In lawsuits between business owners, a common allegation is “breach of fiduciary duty”. But, what exactly does breach of fiduciary duty mean? And, when does this claim arise?
Georgia law provides guidance on this issue. A Limited Liability Company “ member or manager shall act in a manner he or she believes in good faith to be in the best interest of the limited liability company and with the care any ordinarily prudent person in a like position would exercise under certain circumstances.” Similar Georgia laws govern the relationships between shareholders in a corporation and partners in a partnership. Where a breach of fiduciary duty can be established, and if it can be shown that damages actually flowed from the breach, a plaintiff-member may succeed on this claim.
In a 2011 Court of Appeals’ decision, Moses v. Pennebaker, one member of an LLC, Moses, petitioned for dissolution of the LLC and brought other claims against a member, Pennebaker. In turn, Pennebaker brought counterclaims, including one for breach of fiduciary duty. Pennebaker alleged that Moses unilaterally took control of the LLC and managed it without authority and then set up a competing company, which Moses actually operated out of the LLC’s office, using the same equipment and employees.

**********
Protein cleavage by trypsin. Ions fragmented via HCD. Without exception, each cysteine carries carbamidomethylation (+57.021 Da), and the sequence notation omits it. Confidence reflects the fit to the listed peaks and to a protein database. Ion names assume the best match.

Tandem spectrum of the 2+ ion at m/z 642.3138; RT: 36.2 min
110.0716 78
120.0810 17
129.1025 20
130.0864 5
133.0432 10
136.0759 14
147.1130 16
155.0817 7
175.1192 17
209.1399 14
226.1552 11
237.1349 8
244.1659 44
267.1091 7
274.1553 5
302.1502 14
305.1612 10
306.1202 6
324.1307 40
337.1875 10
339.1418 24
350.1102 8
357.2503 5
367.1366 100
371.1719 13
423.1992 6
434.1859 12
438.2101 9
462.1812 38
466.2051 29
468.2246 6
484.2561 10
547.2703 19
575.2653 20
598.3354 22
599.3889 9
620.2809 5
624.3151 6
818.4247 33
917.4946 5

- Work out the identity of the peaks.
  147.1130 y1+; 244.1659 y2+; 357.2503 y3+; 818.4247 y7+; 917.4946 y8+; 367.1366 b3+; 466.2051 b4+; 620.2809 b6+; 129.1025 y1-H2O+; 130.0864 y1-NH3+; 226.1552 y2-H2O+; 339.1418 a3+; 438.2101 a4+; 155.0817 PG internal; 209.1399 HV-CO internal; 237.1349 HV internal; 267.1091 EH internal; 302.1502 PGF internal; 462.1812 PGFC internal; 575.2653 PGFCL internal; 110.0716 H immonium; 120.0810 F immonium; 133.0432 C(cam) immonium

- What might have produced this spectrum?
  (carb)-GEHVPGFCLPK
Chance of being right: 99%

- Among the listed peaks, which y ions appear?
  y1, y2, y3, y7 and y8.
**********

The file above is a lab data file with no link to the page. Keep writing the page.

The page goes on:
The court awarded Pennebaker only nominal damages on the breach of fiduciary duty claim. However, the same conduct that authorized the damages for Moses’ breach of fiduciary duty also led the court to award Pennebaker his attorneys’ fees and punitive damages against Moses. This case illustrates that, even if the actual damages flowing from a business partner’s breach of fiduciary duty may be difficult to prove, being able to establish a claim of breach of fiduciary duty is crucial because it may still lead to a significant award of damages.